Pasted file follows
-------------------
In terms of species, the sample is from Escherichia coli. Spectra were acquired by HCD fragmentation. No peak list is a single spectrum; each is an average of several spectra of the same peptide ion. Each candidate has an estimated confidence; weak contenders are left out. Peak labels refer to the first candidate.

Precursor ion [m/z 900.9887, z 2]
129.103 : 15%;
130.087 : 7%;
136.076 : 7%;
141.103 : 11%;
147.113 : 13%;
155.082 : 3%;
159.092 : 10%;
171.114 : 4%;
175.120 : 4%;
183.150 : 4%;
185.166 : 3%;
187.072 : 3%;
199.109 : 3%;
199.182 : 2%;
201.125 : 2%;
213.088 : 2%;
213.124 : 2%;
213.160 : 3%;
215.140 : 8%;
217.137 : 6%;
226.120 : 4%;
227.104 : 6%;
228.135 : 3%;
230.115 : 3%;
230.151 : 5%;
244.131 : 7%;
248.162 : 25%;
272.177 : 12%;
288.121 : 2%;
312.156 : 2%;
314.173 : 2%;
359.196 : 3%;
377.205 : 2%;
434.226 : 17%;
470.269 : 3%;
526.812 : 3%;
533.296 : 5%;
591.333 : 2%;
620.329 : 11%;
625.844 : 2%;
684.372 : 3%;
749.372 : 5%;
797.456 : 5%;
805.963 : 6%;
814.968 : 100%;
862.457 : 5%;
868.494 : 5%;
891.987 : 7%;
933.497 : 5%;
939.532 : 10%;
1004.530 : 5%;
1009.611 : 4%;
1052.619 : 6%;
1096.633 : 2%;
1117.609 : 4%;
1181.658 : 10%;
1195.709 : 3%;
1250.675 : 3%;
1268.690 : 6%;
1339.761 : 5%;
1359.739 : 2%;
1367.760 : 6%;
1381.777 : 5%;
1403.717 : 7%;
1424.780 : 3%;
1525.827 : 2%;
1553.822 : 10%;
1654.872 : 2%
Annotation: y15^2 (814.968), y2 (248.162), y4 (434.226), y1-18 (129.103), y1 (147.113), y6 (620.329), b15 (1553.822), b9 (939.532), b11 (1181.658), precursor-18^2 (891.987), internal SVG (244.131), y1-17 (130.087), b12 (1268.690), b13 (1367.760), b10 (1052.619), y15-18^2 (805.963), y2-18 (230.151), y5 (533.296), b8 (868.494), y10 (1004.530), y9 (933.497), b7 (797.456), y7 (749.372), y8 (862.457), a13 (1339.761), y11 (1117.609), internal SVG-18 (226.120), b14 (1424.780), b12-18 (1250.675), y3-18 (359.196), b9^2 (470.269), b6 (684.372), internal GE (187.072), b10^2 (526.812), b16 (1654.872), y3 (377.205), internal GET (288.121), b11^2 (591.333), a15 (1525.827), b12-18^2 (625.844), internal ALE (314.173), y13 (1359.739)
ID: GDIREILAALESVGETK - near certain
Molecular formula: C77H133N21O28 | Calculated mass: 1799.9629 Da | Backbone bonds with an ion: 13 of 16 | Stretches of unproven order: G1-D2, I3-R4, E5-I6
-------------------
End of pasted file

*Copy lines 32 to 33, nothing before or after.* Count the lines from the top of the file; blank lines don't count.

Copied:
312.156 : 2%;
314.173 : 2%;